Frank M. Hunt III
Hunt Bros. Cooperative
- The second, third and fourth generations of the Hunt Bros. Cooperative gather in the family's packinghouse.
- Frank oversees operations in the packinghouse. He couldn't imagine having any other career but one in the citrus industry.
- The art of peeling an orange is a rite of passage for many citrus growers. Here, Frank expertly snakes off a rind and checks the quality of the fruit.
The Hunt Bros. Cooperative packinghouse is a well-oiled machine, to say the least. That's to be expected, when you consider that it's been there since 1928. According to Hunt family records, its only hiccup came before it even started operating, when the 1928 Labor Day hurricane came through Lake Wales and ripped the entire roof off. Its structure was restored and later expanded on all four sides to house the booming operation that exists today.
As Frank M. Hunt III darts through the packing house's narrow maze, he explains the intricate path of each piece of fruit that enters. You quickly realize that he's as much a part of the machine as any belt or gear. Being president and third generation owner of the Hunt Bros. Cooperative, Frank has spent most of his lifetime in the packinghouse and, just like the exposed beams of the original structure, his citrus upbringing shows in almost everything he does.
He's quick to reel off the yearly numbers for Hunt Bros. Cooperative, the crop management company responsible for harvesting and marketing the fruit. He'll tell you what ratio of varieties went to what region, and how it matched up to years past. He says it's a part of being in a citrus grower family. "It's important to have family involvement," he says. "You create a personal interest in the business."
It's become a family business indeed. Hunt Bros. was started in 1922 by Frank's grandfather, Deeley A. Hunt, and Deeley's brother, Charles M. Hunt. Deeley eventually bought Charles out, and in the 1950s, his sons, Frank M. Hunt II and G. Ellis Hunt, joined their father in the business. Hunt Bros. was one of the six founding members of what is now Florida's Natural Growers. Deeley A. Hunt was the first Vice President of what was then known as Florida Citrus Canners, and later served as President and General Manager. Frank M. Hunt II served on the Board of Directors as it became Citrus World, Inc., for 51 years, including 30 years as Chairman and President. In his time with the cooperative, he led the transition from producer-oriented co-op to market-oriented co-op and the development of a premium brandIs Your Juice Imported?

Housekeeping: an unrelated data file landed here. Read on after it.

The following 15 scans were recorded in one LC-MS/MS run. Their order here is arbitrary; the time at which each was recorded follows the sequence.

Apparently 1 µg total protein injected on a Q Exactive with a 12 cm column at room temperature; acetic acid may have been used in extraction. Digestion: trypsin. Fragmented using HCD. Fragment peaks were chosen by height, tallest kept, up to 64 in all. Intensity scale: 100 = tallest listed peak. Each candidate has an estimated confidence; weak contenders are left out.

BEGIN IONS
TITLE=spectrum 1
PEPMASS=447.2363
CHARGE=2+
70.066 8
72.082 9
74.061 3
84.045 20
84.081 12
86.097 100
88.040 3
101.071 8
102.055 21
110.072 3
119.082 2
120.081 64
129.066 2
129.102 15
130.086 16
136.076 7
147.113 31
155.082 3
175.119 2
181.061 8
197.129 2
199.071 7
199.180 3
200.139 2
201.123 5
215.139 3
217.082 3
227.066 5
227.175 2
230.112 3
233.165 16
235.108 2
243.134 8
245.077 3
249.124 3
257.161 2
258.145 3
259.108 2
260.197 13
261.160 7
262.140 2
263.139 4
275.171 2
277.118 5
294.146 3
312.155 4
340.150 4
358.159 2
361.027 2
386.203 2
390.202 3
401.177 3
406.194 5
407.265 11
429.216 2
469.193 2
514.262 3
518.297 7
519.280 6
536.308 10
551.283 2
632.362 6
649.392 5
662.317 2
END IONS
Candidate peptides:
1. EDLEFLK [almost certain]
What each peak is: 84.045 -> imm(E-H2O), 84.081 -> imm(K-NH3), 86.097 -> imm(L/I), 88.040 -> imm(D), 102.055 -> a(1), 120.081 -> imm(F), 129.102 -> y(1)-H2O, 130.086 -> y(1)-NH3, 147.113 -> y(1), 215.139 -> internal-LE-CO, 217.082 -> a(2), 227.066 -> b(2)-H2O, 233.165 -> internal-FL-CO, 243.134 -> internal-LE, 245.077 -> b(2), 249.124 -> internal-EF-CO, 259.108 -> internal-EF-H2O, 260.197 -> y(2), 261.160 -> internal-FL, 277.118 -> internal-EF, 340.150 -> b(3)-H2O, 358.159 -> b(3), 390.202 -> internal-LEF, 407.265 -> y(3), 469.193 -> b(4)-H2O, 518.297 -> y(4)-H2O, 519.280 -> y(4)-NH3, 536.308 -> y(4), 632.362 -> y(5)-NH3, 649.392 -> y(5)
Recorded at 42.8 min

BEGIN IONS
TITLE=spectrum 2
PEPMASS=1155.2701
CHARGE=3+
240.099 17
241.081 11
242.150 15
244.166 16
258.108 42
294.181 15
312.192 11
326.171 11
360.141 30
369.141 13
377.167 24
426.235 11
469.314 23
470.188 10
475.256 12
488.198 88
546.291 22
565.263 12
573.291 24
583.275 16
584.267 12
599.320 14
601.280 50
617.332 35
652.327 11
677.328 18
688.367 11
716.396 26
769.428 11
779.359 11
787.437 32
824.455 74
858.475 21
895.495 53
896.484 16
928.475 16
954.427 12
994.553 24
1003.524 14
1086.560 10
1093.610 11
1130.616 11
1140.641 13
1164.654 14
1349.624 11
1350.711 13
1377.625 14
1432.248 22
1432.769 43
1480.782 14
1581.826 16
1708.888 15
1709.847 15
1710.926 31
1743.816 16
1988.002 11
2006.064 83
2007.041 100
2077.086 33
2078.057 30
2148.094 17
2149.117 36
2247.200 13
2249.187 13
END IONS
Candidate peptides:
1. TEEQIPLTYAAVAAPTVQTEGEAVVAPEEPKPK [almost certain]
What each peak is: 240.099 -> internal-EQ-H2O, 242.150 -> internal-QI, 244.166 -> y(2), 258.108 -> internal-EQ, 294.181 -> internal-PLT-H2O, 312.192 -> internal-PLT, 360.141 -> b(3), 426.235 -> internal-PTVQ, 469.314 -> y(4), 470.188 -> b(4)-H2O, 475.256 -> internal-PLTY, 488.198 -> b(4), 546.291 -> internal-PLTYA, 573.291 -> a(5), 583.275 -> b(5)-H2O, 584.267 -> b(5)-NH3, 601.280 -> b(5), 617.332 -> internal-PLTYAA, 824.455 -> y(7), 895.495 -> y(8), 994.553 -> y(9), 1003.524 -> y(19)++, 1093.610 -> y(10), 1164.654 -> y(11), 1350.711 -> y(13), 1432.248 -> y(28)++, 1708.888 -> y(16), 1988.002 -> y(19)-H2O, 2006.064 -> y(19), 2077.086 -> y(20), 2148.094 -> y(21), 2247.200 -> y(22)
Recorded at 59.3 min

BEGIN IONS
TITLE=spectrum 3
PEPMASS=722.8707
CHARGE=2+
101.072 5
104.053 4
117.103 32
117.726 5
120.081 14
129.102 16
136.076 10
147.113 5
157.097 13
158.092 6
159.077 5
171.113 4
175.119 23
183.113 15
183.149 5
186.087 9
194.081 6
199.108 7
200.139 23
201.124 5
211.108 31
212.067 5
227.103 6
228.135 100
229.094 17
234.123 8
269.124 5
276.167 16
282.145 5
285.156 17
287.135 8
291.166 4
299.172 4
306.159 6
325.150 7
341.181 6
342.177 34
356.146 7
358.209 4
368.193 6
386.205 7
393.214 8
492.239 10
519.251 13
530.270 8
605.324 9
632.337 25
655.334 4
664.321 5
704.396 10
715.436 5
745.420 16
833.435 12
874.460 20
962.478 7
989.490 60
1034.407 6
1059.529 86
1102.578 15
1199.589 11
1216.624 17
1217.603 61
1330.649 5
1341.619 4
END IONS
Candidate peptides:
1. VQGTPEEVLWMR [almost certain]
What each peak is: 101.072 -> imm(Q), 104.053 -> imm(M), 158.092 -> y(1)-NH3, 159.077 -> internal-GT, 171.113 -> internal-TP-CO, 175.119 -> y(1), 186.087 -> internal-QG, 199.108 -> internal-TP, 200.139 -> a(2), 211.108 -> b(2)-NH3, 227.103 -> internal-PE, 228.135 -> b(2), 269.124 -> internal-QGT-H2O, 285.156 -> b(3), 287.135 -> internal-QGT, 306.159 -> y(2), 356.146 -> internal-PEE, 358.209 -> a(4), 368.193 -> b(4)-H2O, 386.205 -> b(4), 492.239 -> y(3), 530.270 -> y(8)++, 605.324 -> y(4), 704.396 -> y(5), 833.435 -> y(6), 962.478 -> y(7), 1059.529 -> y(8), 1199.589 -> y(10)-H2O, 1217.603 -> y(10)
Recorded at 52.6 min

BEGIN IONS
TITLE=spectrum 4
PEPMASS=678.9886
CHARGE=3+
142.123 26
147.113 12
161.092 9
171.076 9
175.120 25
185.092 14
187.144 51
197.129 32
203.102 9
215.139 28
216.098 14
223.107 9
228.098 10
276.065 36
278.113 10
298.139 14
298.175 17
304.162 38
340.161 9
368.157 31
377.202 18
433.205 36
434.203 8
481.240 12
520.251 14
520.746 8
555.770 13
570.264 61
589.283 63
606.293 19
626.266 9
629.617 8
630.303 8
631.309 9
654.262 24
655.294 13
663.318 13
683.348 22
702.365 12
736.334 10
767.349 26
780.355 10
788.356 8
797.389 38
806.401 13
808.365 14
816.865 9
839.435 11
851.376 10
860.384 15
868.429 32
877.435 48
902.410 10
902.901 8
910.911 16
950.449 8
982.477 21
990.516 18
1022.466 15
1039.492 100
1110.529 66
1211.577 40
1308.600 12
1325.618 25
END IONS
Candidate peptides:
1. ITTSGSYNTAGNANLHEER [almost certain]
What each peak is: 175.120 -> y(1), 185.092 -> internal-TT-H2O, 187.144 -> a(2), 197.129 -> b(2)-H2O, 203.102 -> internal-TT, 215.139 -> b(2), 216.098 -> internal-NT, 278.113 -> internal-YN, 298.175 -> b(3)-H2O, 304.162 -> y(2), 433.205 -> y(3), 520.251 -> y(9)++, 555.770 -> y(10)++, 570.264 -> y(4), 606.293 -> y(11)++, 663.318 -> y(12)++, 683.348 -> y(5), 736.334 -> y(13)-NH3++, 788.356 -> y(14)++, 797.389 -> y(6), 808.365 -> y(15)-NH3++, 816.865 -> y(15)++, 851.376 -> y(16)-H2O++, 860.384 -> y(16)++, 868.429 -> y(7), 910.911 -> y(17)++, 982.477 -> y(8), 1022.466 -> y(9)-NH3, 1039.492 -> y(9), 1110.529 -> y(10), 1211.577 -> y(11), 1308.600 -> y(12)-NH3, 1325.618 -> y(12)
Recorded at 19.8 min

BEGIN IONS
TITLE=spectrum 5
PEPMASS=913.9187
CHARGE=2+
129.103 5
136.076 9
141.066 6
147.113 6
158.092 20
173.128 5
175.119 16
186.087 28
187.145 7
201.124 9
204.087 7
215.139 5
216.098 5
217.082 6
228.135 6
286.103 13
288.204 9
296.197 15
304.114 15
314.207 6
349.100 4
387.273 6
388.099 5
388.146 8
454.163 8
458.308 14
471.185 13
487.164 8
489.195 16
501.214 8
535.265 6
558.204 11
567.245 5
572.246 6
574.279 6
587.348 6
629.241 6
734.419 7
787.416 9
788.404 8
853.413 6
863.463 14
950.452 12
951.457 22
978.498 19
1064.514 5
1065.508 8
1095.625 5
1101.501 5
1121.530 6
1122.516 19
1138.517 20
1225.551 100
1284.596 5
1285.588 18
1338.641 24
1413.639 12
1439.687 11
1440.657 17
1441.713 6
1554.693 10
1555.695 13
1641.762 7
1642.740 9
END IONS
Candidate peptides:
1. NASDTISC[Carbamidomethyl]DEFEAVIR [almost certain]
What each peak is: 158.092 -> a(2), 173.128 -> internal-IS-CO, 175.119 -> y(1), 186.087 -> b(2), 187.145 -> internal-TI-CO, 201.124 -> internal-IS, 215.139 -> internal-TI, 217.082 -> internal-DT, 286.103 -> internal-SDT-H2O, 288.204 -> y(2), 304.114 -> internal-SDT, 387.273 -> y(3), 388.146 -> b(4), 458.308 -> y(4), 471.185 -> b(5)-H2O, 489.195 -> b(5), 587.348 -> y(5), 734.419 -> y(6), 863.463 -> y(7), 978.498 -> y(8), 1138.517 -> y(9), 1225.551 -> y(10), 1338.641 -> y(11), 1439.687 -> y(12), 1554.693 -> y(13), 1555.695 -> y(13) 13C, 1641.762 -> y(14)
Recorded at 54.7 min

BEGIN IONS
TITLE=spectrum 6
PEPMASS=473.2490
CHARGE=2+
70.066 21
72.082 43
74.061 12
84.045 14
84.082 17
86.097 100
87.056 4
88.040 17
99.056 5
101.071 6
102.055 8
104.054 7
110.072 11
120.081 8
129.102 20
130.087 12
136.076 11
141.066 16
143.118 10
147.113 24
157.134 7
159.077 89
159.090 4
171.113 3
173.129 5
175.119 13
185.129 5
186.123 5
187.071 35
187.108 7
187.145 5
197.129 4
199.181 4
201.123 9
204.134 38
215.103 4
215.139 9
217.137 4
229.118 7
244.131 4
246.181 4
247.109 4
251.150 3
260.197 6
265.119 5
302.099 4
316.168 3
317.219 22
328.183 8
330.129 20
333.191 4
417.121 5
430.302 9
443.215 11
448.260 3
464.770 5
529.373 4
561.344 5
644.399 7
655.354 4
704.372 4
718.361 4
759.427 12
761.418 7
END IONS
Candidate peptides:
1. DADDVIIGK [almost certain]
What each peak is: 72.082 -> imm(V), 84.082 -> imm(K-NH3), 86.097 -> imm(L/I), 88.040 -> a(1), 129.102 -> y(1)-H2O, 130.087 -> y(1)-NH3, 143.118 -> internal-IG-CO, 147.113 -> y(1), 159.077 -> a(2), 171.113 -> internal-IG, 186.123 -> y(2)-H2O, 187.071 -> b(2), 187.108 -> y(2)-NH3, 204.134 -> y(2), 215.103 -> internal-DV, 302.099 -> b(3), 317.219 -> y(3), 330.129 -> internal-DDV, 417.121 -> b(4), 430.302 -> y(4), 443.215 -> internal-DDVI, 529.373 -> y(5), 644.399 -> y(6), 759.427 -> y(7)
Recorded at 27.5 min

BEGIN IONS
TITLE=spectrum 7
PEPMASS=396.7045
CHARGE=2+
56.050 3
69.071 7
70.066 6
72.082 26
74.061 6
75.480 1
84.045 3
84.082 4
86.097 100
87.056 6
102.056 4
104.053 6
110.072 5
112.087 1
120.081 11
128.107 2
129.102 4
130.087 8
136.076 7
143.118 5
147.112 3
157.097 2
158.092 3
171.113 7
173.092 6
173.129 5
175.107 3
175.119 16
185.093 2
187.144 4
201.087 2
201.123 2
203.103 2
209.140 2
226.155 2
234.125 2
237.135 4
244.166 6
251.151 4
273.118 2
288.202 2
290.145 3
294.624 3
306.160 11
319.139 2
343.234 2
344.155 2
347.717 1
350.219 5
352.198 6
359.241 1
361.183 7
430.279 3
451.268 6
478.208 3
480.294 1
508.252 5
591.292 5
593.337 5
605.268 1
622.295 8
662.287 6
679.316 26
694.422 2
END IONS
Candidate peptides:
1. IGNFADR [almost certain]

Find out where your juice comes from. with a national marketing campaign that continues today to utilize its key grower-owned positioning.
Frank M. Hunt III came on board after graduating from college in the mid-1970s, and followed in his father's footsteps as the current Vice-Chairman of Florida's Natural Growers in 2003. His cousins, G. Ellis Hunt, Jr. and W. Deeley Hunt, and brother-in-law John S. Matteson also manage divisions of the Hunt Bros. brand.
When Frank III's son Daniel finished school, he went to work for another corporation, but soon decided to join his father, uncles, great-uncle, and grandfather. Frank says, "He figured if he's going to work that hard, he may as well work hard for the family business." Daniel and his cousin Michael bring up the fourth generation of the operation.
Together they continue to grow and market the highest quality fruit possible, through a set of uncompromisable values established by Deeley Hunt long ago. Frank attests that paying close attention to the health of the oranges in the groves brings better fruit to the packinghouse and, ultimately, better orange juiceIs Your Juice Imported?
Find out where your juice comes from. to the table. They utilize systems that reduce the use of water, fertilizer, chemicals, and fuel to grow each crop with a quality of fruit above industry standards. He believes it's the key in staying competitive in a global economy.
"Going forward we will certainly face stiff competition from other growing areas of the world, but I believe Florida can compete." He continues, "Florida is located closer to one of the best markets in the world. With the right varieties and good per-acre production, Florida oranges will have a distinct edge in the market."
It may sound complicated to anyone who wasn't raised in a citrus family, but Frank sees it all working together, just like the intertwining functions of his packinghouse. At the end of the day, he puts it in the simple terms passed on from his father and grandfather: "If you're going to stay in business, you've got to do what you need for the best fruit."